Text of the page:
Honoring the “Head Masters”

Please join us in honoring JoAnn and Sandy Hill, the “Head Masters” and creators of the Master Instructor Program at AirVenture (Oshkosh) this year. This amazing husband and wife team has done more to enhance aviation professionalism than any two people, from the development of the Master Instructor program in 1995 to the revitalization of the GA Awards Program and development of SAFE. You are welcome to participate in this reunion and share your stories and memories (RSVP). The event starts at 4PM in the Oshkosh Terminal Building on Thursday, July 26th. If you cannot attend, please log into this form and share your thoughts here for a memory book for the Hills.

The Master Instructor Program was built on the widely accepted educational axiom “a good pilot is always learning”. “Accepting average” and settling for “good enough” are recipes for developing complacency and diminished skills. Built on other professional models of accumulating “Continuing Educational Units” the Hills realized unless we are actively and eagerly pursuing excellence on every flight we usually are developing “right seat rust” and complacency. As pilots, we are only as good as our last landing; there is no “safety inoculation” from historic hours (especially when we are just “talking a good show”)! The Master CFI program

Though as CFIs  we preach “continual learning and training” to other pilots, it is, unfortunately, not commonly embraced by the “aviation physicians”! And there is no magic badge in “CFI” that makes us immune to the inevitable slow decay every other pilot and professional experiences. Continually embracing the “challenge of excellence” is the necessary antidote to maintain a sharp edge and continue to grow as a pilot and educator. “Right seat rust” is a sad reality in flying and it is occurs both in flying skills *and* educational methods.

After developing the Master Instructor Program, it was a natural step for the Hills to revitalize and improve the FAA’s National GA Awards. This program recognizes the best flight instructor, maintenance technician, and FAA Safety Team Representative in the country at Oshkosh.  Under the guidance of Sandy and JoAnn this program got a new level of organization, respect and recognition nationally. Not surprisingly, many of the award recipients are previously recognized Masters.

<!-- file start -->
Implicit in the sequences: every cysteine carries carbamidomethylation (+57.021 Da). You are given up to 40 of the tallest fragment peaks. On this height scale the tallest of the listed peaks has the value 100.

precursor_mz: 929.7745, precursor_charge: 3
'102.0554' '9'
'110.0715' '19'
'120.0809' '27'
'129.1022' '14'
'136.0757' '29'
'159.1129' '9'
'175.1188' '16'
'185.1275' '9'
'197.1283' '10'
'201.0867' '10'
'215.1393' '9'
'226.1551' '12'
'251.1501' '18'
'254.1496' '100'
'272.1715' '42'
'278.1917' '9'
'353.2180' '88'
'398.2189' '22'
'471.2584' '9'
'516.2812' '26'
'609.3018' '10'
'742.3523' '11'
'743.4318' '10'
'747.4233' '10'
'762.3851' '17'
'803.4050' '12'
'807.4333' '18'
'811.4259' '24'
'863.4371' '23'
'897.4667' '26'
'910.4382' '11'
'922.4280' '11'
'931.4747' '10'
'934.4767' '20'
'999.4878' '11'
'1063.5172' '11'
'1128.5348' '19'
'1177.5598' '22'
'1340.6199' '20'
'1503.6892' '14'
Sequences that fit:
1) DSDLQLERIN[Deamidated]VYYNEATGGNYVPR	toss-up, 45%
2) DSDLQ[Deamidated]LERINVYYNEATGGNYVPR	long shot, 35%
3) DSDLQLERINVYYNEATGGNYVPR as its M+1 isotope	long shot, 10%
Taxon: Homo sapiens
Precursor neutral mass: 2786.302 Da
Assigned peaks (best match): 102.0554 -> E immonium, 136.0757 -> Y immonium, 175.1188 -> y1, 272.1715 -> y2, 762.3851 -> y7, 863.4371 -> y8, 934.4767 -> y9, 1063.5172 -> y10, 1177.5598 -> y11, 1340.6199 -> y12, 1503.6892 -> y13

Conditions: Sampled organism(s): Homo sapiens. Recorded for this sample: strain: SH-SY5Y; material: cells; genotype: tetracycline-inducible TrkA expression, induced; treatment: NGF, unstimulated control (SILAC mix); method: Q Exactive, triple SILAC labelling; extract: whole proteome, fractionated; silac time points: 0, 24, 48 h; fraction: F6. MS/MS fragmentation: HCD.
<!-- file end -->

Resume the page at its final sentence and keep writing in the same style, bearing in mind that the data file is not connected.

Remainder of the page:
Please join us at the Oshkosh Terminal Building 4PM on Thursday the 26th of July and honor Sandy and JoAnn Hill for all they have done in aviation. Log into this Google Form to RSVP or leave your memories for them.


Please “follow” our SAFE blog to receive notification of new articles. Write us a comment if you see a problem or want to contribute an article. We are always seeking more input on aviation improvements and flight safety. There are many highly qualified aviation educators out there! Please Join SAFE and support our mission of generating aviation excellence in teaching and flying. Our amazing member benefits alone make this commitment worthwhile and fun. Lastly, use our FREE SAFE Toolkit App to put pilot endorsements and experience requirements right on your smart phone and facilitate CFI+DPE teamwork. Working together we make safer pilots!

Pilot “Flight Envelope Expansion”!

For most long-time CFIs and proficient pilots, “training stalls” often become fairly comfortable, even pedestrian. And for committed aviators, the addition of some upset and aerobatic training further expands understanding and comfort in unusual attitude recoveries. The reasoning behind this approach is to expand the “personal flight envelope” and build “all attitude” control in the aircraft. Rich Stowell’s “Train to Avoid Loss of Control” is a perfect sales pitch for this approach to aviation safety; train to create a surplus of skill in all areas. Embedding stalls in realistic scenarios is especially useful and effective. Please watch this short program:

Unfortunately, this safety formula is not at all common in the general pilot population. The average GA pilot only flies in 5% of the possible flight envelope. The unfortunate consequence of this “avoidance strategy”  is that if these pilots are displaced from their “comfort zone” by weather, mechanical or distraction, they are unprepared for the experience which might cause the familiar startle, panic, and freeze-up. Loss of control (usually leading to a stall/spin) is our #1 fatal accident causal factor.

The FAA  has recently moved to define anything slower that 1.3 as “abnormal” and stalls  are defined as an “emergency”. Though both FAA and ICAO have implemented “expanded envelope training” ( for the airlines) this training also avoids any edge of envelope maneuvering. As discussed recently in Flying Magazine, and also in Aviation Safety,  the new definition of stalls as “emergencies” seems to discourage practice in this area. The already truncated private pilot flight envelope is getting even smaller through avoidance. On flight tests DPEs no longer examine MCA (minimum controlable airspeed) and even the term MCA has entirely disappeared from the Flight Training Handbook. We only transit this (too scary?) flight regime briefly on the way to the full stall (emergency!) and immediate recovery.  I can personally attest that pilot skills in this area are already deteriorating as a result of these recent changes. Is the solution to LOC-I to run away from the edges of the flight envelope and perhaps equip every aircraft with a ballistic parachute recovery system?